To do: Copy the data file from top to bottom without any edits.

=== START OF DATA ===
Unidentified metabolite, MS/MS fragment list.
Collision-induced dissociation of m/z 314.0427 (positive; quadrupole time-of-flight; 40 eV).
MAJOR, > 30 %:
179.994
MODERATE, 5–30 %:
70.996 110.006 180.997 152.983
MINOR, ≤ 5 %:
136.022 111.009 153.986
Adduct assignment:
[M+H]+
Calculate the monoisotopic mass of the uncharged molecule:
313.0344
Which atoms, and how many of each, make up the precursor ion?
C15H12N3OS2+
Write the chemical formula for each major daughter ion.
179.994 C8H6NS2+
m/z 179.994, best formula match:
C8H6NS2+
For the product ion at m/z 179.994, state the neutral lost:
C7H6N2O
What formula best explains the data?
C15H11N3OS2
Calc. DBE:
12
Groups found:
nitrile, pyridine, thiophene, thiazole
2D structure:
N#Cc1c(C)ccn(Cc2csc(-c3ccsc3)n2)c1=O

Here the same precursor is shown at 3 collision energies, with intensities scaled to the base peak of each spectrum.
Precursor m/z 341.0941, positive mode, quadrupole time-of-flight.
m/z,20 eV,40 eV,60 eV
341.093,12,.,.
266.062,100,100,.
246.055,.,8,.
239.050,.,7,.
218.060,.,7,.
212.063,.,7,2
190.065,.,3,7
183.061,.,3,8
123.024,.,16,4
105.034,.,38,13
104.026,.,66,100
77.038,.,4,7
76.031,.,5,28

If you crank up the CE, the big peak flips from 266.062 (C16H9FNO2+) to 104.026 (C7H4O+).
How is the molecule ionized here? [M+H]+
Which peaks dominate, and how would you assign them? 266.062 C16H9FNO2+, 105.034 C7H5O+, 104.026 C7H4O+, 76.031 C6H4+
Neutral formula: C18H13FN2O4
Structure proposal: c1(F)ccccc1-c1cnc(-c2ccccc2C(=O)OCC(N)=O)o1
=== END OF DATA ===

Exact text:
Unidentified metabolite, MS/MS fragment list.
Collision-induced dissociation of m/z 314.0427 (positive; quadrupole time-of-flight; 40 eV).
MAJOR, > 30 %:
179.994
MODERATE, 5–30 %:
70.996 110.006 180.997 152.983
MINOR, ≤ 5 %:
136.022 111.009 153.986
Adduct assignment:
[M+H]+
Calculate the monoisotopic mass of the uncharged molecule:
313.0344
Which atoms, and how many of each, make up the precursor ion?
C15H12N3OS2+
Write the chemical formula for each major daughter ion.
179.994 C8H6NS2+
m/z 179.994, best formula match:
C8H6NS2+
For the product ion at m/z 179.994, state the neutral lost:
C7H6N2O
What formula best explains the data?
C15H11N3OS2
Calc. DBE:
12
Groups found:
nitrile, pyridine, thiophene, thiazole
2D structure:
N#Cc1c(C)ccn(Cc2csc(-c3ccsc3)n2)c1=O

Here the same precursor is shown at 3 collision energies, with intensities scaled to the base peak of each spectrum.
Precursor m/z 341.0941, positive mode, quadrupole time-of-flight.
m/z,20 eV,40 eV,60 eV
341.093,12,.,.
266.062,100,100,.
246.055,.,8,.
239.050,.,7,.
218.060,.,7,.
212.063,.,7,2
190.065,.,3,7
183.061,.,3,8
123.024,.,16,4
105.034,.,38,13
104.026,.,66,100
77.038,.,4,7
76.031,.,5,28

If you crank up the CE, the big peak flips from 266.062 (C16H9FNO2+) to 104.026 (C7H4O+).
How is the molecule ionized here? [M+H]+
Which peaks dominate, and how would you assign them? 266.062 C16H9FNO2+, 105.034 C7H5O+, 104.026 C7H4O+, 76.031 C6H4+
Neutral formula: C18H13FN2O4
Structure proposal: c1(F)ccccc1-c1cnc(-c2ccccc2C(=O)OCC(N)=O)o1